Moms and Grandmas

If only Grandma could see me now. She once told me: “Oh Jacob, and I always thought of you as the mediocre child.”

But no more.

Now I’m positively average.

I laughed when Grandma said it, because I knew she meant well and she said it with such sincerity and earnestness. It came about when I heard the news that certiorari had been granted on one of my cases and I was going to be arguing my first case before the Supreme Court of my home state.

I was excited and shared the news with Gramms (as I called her) at our regular weekly dinner date. That’s when she beamed with pride and uttered those utterly preposterous words: “Oh Jacob, and I always thought of you as the mediocre child.”

It was classic Gramms. She also once told me: “Well, you’re smart in your own way.” Which again was said with complete sincerity and good intention as a compliment, even though as spoken it came out sounding more like: Oh honey, I’m always pleasantly surprised when I see you and you have both your shoes on the right feet.

Gramms uncorked that gem when my sister Rachel was getting her master’s degree in computer science, a degree which was but a way station on the road to an eventual PhD. As the date for conferral of the master’s degree approached, Gramms gushed constantly about the august academic heights to which Rachel had attained.

After weeks of hearing Gramms breathlessly intone the words Master’s Degree with reverential awe I finally pointed out that while it certainly was a great accomplishment, it still sat rather comfortably alongside the many other degrees roosting in the family tree, which already included eight college degrees, an MBA, a master’s degree in chemistry, a master’s degree in biology, and a PhD in chemistry. “And,” I added, foolishly inserting a point of direct comparison, “I have a JD.”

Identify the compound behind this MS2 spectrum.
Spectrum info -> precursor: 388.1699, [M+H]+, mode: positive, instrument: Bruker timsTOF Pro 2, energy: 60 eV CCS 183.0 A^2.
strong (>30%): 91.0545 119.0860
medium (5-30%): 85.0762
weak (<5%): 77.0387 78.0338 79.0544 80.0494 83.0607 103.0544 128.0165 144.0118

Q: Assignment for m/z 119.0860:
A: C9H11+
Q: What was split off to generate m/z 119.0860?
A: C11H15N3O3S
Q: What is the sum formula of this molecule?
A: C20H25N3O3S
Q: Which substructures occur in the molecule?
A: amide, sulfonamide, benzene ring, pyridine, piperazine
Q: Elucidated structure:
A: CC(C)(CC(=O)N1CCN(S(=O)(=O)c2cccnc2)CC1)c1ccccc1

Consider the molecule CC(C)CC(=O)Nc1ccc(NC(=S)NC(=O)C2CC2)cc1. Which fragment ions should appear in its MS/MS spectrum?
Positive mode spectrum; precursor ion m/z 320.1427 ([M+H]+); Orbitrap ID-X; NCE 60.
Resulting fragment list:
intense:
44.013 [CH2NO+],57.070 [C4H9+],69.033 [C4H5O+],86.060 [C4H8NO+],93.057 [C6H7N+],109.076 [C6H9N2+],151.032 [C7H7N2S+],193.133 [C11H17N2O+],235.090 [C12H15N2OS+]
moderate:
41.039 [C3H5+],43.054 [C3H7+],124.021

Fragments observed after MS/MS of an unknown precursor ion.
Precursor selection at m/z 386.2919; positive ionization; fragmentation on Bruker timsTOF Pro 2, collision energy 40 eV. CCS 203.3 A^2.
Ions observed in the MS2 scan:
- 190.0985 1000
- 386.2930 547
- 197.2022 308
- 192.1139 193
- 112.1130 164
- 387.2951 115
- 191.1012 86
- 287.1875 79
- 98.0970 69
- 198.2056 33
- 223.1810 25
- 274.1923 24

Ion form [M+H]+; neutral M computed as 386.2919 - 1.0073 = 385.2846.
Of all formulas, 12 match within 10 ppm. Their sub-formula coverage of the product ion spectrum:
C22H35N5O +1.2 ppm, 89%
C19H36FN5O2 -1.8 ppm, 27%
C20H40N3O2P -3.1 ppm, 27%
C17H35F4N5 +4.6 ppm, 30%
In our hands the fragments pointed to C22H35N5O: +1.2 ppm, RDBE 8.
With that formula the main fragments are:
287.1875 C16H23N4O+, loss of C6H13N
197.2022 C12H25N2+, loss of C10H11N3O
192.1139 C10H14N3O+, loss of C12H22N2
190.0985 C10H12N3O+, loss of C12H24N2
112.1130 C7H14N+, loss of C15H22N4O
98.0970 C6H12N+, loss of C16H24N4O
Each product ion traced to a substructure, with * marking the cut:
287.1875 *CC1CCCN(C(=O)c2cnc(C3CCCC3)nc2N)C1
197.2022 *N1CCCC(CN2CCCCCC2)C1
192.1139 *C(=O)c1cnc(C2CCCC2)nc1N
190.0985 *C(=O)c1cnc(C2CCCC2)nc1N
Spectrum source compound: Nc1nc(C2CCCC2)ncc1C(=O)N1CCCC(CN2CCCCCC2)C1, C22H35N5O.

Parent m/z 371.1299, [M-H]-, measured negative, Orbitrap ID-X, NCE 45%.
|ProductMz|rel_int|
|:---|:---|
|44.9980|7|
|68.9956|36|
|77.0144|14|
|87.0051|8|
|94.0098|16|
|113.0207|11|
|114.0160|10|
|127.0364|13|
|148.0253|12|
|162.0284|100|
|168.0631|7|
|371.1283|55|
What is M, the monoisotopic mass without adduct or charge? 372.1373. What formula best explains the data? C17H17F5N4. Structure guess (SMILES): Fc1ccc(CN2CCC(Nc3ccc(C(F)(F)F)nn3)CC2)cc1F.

Gramms leaned forward and patted my arm reassuringly and said, “Oh Honey, your education is adequate.”


“Gramms,” I asked, laughing again, “do you think Rachel is smarter than me?”

Which is when Gramms delivered her immortal line: “Well, you’re smart in your own way.”

Only Gramms! We had a lot of fun together, and we knew each other well enough to know what the other meant, and to be able to laugh together those times when, perhaps, the words didn’t come out quite as intended.

We were real friends.

A friendship which was all due to my Mom.

After law school and a stint as a clerk to a court of appeals judge, I moved to take my first job in private practice in a town about a half-hour away from where Gramms lived. After a week or so of getting settled into my new apartment, Mom called me and said: “It would be nice if you went over to have dinner with your grandma.”

“Well,” I equivocated, “I’m really busy …”

To which Mom responded with a firmer tone: “Jacob, it would be nice if you went over to have dinner with your grandma.”

She thereby dispelled the misapprehension under which I had initially labored that her statement was merely a suggestion. In fact, as it turned out, it was a command. So I answered as I advise every good son to do: “OK, Mom.”

And then I went over and had dinner with Gramms.

I’m glad I did.

That first dinner started ten years of weekly dinner dates during which Gramms and I shared many meals and many laughs, many prayers and many stories, and a lot of good times. My life is much richer for those evenings spent together and for having gotten to know my grandma as a real person and a real friend. Gramms left us ten years ago, and I still miss her.